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Claiming and collecting GST/HST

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(Source: Truck News: Tax Talk, September 2013)

Tax Talk with Scott Taylor
Provincial tax rates can make a significant difference in what you pay

In theory, GST/HST should be a simple tax to file. You write down what you paid on business expenses and the amount will be fully refunded to you. What’s difficult is that there are so many different rates and rules to follow.

With British Columbia and PEI having changed their GST/HST rates effective Apr. 1, there are now four different rates in this country. Alberta, B.C., Manitoba, Quebec, and Saskatchewan are at 5%; New Brunswick, Newfoundland, and Ontario are at 13%; PEI is at 14%; and Nova Scotia is at 15%.

Those provinces charging 5% might look cheap, but they are not. All except Alberta have a provincial sales tax in addition to the GST/ HST, and you don’t get this back as a credit. So if you get your truck repaired in B.C. for $100, the total including PST and GST/HST would be $112. You can claim only the GST/HST portion – $5 – meaning your net cost is $107. If you spend that same $100 in Ontario, a province with no PST on repairs, you’ll be charged $113 including GST/ HST but you’ll get to claim $13 back. Your net cost is $100.

Because sales tax rates and rules vary from province to province, you’d better be paying attention to your receipts when you make your claim.

Should you collect GST/HST?

If you’re an owner/operator working for a carrier, your sales/income are “zero-rated” and therefore you should not collect GST/HST for your services. You still get to claim credits on any GST/HST paid on your business expenses, thereby giving you a refund, but this refund, of course, is just you getting your own money back.

While the act of trucking for a carrier is zero-rated, most of your other business activities are taxable. For example, if you’re going to truck for someone on the side and he’s not a carrier, you must charge GST/HST on the amount.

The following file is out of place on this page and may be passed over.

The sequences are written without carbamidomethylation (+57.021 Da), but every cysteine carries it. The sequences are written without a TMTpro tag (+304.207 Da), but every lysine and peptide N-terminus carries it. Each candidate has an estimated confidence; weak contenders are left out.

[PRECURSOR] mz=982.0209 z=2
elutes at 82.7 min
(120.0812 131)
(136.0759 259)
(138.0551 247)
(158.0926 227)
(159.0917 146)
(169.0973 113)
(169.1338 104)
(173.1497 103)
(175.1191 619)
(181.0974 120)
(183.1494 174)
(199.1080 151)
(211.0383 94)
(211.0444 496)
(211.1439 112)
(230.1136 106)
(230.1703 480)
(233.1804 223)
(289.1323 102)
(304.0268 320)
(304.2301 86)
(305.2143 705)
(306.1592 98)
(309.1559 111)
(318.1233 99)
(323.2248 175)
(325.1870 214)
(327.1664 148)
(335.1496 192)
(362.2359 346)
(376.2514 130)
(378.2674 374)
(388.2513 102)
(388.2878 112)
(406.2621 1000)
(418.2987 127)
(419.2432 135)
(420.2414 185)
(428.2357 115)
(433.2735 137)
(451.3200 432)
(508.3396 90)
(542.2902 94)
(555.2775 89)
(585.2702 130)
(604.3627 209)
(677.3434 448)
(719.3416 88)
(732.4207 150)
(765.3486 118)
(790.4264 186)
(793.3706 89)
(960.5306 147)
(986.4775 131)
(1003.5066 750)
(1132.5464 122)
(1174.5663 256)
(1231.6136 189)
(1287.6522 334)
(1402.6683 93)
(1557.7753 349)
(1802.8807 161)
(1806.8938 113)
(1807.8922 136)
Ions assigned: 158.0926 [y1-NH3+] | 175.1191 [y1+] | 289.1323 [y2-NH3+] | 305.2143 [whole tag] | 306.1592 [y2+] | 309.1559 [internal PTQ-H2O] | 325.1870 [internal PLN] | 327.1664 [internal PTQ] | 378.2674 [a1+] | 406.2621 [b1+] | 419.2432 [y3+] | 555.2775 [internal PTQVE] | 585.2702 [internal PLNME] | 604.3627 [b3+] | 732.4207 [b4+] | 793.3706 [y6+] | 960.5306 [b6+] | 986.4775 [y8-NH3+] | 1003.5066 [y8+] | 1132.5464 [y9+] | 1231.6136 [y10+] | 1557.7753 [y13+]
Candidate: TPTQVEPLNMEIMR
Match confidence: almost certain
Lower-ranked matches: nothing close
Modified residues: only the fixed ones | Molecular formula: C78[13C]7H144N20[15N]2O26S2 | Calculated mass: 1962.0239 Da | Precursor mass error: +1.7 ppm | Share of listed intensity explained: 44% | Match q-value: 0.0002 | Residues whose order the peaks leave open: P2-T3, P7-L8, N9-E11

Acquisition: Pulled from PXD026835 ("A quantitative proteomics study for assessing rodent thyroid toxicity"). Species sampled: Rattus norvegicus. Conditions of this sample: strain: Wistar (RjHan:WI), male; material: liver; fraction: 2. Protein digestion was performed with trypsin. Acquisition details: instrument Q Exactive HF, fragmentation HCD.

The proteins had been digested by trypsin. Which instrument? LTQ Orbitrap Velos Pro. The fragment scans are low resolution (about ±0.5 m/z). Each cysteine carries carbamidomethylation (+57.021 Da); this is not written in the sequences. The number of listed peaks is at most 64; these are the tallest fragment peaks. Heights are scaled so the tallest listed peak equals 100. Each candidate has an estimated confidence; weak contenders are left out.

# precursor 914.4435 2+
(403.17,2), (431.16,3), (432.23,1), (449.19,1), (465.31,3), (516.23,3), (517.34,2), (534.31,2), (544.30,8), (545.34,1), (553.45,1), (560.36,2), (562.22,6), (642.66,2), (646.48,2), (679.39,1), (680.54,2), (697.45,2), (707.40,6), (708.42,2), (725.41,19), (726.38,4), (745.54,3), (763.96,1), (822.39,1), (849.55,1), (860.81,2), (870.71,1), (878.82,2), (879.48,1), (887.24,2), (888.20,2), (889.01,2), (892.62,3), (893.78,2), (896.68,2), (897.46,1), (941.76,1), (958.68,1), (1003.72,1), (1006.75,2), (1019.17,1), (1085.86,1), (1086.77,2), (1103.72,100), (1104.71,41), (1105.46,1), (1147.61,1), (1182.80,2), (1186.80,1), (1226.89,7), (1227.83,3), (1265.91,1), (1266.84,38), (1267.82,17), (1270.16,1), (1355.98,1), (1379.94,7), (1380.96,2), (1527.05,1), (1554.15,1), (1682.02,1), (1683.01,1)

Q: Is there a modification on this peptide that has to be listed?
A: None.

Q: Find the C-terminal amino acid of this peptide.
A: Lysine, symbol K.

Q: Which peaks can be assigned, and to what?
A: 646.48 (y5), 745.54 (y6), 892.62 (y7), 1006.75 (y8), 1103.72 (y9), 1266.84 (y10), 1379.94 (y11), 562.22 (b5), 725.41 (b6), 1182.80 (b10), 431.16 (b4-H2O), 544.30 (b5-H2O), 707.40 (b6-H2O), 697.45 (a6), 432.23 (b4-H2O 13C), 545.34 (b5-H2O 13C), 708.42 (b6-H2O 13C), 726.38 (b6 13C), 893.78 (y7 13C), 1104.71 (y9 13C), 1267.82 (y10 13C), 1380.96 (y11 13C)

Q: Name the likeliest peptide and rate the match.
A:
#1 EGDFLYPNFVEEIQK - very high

A “self-employed driver” must charge GST/HST for his services if he exceeds the annual $30,000 gross limitation. By definition, a self-employed driver does not use his own truck and does not assume liability for the supply of a freight transportation service for GST/HST purposes. He is providing a driving service, which is taxable.

I can’t tell you how many times I’ve run into small carriers using self-employed drivers and refusing to pay GST/HST to them on their gross earnings. I mean, they’re already taking a risk trying to avoid the whole “employee” issue, so why take another risk and not pay GST/ HST? They’ll get it back on their returns anyway.

Some will try to argue that if the self-employed driver is taking a load from Canada to the US, the service is zero-rated and not subject to GST/HST. However, Canada Revenue Agency has issued an information circular and deemed that the delivery of the “service” is considered delivered to the carrier’s office.

Assuming the carrier is Canadian, GST/HST applies to driving a truck to the US and back. (For details, visit the CRA Web site and look up RC 4080 – GST/HST Information for Freight Carriers and GST/HST Memorandum 28.2 – Freight Transportation Services. It’s all there and easy to read).

The real crime in all this is that you, as a self-employed driver, are responsible for charging GST/HST on your services.

If you are working for a carrier that refuses to pay GST/HST and you’re audited, CRA is going to hand you the bill.

Selling your truck

If you sell your truck or any other business equipment, you have to charge GST/HST.

And buyer beware: If you think you can go to the licence office and pay the GST/HST there when you transfer the ownership instead of paying tax to the seller, think again. You are really paying PST at the licence office, and it is not refundable (Ontario, for example, used to have a special form where you can apply and get PST back, but not anymore).

If you buy a used truck in a private deal, make sure the seller charges GST/HST on the bill of sale and shows his account number. If you have questions about how to properly charge and report GST/HST, talk to your accountant.

Auditors don’t want to hear how complicated it is to record expenses or calculate the right amounts. More importantly, you want to claim back every penny that you’re entitled to receive.

Scott Taylor is vice-president of TFS Group, providing accounting, bookkeeping, tax return preparation, and other business services for owner/operators.
Learn more at or call 800-461-5970.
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